to be alive at all involves some risk harold macmillan l.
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Tort law. “To be alive at all involves some risk.” Harold Macmillan. What is a tort?. A tort is a civil wrong (other than a breach of contract). The word ‘tort’ is taken from the French word meaning ‘wrong’.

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what is a tort
What is a tort?

A tort is a civil wrong (other than a breach of contract).

The word ‘tort’ is taken from the French word meaning ‘wrong’.

The law of torts affords a remedy (usually monetary) for someone injured by the act or omission of another.

examples of torts
Examples of torts


Conduct causing damage to another in breach of the defendant’s duty of care to the other

Passing off

Misrepresenting business associations


Words spoken or written or conduct disparaging the reputation of another

examples of torts4
Examples of torts

Injurious falsehood

Words spoken or written or conduct intentionally disparaging another’s goods or business


Interference with another’s use or enjoyment of land; this may result from, eg, gas, fumes, water, smoke, obstruction, noise


Fraudulent untruth

intentional or direct torts
Intentional or direct torts
  • Trespass to land

Direct interference with land in possession of another without lawful excuse

  • Trespass to the person

Battery – the application of direct force to another

Assault – the threat of direct force to another

False imprisonment – deprivation of another’s liberty without lawful cause or excuse

intentional or direct torts6
Intentional or direct torts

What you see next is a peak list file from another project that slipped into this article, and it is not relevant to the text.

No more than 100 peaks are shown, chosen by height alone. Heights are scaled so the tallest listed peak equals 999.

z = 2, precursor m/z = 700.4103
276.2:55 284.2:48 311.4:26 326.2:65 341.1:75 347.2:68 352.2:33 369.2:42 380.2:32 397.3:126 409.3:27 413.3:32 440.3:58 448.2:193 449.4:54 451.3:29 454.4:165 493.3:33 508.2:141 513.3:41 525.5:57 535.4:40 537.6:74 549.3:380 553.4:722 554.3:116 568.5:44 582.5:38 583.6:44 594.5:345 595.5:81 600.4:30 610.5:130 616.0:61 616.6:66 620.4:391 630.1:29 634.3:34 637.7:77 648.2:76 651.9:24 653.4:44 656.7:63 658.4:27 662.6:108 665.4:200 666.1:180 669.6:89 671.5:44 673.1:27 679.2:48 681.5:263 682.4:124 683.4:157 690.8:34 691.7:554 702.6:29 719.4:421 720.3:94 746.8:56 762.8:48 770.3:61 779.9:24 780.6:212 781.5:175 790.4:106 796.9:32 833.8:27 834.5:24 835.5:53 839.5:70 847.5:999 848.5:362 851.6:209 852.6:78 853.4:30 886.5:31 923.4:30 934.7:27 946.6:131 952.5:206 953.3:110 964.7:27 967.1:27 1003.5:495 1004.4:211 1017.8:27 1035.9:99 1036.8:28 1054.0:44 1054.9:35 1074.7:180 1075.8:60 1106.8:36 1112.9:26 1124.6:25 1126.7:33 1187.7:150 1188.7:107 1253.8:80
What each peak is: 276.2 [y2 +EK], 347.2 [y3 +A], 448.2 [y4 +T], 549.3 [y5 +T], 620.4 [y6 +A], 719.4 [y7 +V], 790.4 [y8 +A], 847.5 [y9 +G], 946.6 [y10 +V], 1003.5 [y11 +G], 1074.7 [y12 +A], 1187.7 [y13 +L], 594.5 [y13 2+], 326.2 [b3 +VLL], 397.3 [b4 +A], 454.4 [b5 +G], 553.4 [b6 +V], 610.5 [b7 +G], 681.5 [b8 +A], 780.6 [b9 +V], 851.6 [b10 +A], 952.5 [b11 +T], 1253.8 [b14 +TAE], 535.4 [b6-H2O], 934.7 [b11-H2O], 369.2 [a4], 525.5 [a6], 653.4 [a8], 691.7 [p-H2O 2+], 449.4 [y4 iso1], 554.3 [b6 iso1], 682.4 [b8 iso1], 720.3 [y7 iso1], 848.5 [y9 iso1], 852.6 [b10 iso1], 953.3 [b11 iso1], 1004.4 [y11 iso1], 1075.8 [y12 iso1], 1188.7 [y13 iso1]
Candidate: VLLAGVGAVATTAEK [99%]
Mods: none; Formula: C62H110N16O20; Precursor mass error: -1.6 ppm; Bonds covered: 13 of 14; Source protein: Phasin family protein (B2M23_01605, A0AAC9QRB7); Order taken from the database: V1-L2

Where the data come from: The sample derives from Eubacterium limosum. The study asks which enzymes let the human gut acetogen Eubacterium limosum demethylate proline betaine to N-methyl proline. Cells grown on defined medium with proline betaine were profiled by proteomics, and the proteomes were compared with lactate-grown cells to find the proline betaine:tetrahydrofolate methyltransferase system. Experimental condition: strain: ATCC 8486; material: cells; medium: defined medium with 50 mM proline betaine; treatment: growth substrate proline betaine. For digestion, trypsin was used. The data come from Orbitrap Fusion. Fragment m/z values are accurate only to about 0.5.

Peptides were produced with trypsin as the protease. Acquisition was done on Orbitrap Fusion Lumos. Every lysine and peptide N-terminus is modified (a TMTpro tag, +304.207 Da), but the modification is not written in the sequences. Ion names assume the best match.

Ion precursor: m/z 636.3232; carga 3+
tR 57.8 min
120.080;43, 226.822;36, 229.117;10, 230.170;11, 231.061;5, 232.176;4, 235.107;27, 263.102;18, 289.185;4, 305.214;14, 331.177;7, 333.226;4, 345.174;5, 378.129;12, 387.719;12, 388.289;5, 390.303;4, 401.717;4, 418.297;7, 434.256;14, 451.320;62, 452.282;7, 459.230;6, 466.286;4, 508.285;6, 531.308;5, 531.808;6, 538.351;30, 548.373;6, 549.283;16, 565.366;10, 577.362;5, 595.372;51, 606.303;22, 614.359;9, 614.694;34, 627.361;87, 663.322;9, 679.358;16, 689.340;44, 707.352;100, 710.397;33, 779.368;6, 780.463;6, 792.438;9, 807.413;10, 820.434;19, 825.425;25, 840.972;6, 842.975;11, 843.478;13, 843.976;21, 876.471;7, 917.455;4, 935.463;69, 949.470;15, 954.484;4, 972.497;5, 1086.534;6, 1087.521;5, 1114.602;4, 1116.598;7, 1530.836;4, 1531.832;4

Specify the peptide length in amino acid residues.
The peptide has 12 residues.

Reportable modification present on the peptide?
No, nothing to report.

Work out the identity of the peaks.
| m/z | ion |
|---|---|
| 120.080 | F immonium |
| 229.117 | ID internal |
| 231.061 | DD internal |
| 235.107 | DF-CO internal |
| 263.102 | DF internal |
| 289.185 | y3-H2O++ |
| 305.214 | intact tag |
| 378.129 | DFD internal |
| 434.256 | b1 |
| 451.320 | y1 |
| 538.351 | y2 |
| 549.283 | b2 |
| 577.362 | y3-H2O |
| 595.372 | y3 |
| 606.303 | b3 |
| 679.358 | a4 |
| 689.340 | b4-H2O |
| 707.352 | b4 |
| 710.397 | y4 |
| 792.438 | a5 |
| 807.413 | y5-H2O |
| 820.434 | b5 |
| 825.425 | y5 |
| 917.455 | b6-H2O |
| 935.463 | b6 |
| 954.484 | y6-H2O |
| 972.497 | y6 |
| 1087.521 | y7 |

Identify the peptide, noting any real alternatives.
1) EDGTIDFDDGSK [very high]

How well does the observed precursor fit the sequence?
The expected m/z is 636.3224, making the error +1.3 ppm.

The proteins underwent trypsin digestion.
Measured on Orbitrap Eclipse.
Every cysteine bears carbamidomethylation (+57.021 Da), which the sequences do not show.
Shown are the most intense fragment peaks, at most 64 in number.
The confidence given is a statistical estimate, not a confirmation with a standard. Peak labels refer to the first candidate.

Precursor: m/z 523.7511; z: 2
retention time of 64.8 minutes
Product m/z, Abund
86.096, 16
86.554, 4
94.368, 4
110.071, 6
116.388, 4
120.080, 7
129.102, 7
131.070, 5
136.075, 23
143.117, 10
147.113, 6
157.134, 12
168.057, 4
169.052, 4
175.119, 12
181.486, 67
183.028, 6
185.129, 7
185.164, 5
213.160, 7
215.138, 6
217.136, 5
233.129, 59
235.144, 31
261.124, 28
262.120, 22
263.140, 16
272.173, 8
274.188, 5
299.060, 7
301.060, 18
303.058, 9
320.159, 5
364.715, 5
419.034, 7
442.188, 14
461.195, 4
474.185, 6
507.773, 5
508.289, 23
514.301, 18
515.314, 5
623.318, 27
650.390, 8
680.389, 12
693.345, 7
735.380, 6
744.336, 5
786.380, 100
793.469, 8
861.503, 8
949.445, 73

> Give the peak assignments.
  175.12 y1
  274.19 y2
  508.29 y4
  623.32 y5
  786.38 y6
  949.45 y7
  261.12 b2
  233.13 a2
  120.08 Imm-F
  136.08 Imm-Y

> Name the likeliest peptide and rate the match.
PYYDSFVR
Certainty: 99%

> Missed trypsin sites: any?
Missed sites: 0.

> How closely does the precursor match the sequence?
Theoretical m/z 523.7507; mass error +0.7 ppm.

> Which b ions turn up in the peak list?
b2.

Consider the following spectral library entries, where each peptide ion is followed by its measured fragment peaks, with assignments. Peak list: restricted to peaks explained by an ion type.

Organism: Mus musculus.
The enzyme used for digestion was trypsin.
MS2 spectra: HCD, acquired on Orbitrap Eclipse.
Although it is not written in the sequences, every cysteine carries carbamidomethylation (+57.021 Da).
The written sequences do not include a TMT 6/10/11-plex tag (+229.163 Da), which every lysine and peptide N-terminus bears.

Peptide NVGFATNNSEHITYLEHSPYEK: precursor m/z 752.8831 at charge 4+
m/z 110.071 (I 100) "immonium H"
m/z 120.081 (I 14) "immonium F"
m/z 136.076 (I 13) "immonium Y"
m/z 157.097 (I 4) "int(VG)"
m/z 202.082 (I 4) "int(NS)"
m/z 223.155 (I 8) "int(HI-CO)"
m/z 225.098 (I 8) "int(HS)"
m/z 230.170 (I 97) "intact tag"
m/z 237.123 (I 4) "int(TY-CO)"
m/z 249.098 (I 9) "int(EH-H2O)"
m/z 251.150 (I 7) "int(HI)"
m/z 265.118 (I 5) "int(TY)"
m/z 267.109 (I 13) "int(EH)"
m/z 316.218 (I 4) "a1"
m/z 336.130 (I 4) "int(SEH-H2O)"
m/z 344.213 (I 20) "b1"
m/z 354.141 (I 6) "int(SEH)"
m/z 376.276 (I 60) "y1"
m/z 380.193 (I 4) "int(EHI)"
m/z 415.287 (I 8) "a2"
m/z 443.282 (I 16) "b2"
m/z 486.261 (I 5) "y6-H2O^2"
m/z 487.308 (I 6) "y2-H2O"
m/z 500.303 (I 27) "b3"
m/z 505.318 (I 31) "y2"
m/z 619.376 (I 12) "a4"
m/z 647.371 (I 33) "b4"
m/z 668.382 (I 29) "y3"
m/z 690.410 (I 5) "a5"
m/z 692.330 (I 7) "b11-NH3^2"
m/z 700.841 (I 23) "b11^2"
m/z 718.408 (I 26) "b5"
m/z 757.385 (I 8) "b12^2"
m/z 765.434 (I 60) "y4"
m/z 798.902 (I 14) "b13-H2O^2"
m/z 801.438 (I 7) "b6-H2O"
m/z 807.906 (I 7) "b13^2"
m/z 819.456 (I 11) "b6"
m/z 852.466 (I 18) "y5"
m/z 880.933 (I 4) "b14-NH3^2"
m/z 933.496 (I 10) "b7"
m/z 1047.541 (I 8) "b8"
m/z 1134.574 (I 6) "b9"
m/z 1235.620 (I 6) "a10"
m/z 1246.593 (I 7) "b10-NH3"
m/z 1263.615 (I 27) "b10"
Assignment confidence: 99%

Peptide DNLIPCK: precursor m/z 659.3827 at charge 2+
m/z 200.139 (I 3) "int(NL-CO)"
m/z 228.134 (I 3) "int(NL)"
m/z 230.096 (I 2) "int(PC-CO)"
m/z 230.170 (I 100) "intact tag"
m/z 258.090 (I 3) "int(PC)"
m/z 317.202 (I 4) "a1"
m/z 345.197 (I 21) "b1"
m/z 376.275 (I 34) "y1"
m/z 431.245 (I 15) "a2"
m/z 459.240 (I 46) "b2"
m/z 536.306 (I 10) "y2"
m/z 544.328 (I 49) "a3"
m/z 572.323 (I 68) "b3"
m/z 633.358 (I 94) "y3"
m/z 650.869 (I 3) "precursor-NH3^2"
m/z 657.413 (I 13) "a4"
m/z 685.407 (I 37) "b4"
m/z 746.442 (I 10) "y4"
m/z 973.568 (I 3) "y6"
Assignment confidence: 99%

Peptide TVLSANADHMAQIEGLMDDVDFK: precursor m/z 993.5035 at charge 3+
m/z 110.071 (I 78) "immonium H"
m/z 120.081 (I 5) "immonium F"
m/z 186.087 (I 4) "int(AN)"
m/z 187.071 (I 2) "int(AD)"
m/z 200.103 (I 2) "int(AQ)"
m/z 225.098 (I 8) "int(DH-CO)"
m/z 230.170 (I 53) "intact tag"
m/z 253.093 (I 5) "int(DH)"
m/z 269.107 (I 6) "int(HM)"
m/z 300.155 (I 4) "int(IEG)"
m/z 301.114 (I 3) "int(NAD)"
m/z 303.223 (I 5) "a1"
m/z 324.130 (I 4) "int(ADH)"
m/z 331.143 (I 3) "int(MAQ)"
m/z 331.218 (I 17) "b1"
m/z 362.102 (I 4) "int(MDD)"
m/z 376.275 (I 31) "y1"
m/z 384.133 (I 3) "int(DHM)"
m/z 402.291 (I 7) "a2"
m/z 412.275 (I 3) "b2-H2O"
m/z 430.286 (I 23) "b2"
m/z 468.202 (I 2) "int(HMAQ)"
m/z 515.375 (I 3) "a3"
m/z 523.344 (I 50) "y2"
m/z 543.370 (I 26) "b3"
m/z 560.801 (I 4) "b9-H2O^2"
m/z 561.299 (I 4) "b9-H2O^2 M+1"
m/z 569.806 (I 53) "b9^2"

• Trespass to goods

Conversion – Wrongfully dealing with the property of another (eg, title deeds and cheques)

Detinue – Wrongfully detaining the property of another

Trespass to chattels – Direct physical interference with personal property in the possession of another without lawful excuse

defences to intentional or direct torts
Defences to intentional or direct torts
  • Consent

A plaintiff who consents to a tort loses the right to sue

The consent must be genuine and informed

  • Defence of self, of others, or of property

The defendant’s actions must be reasonable and proportionate to the risk

      • CASE: Hackshaw v Shaw (1984)
defences to intentional or direct torts8
Defences to intentional or direct torts
  • Unavoidable accident

Unavoidable accident is a good defence but mistake is not a good defence

  • Necessity
  • Statutory authority
torts and contracts
Torts and contracts
  • Contractual obligations are determined by the terms of the contract.
  • Obligations under tort law are fixed by the law irrespective of any contract.
  • The same act may be both a tort and a breach of contract.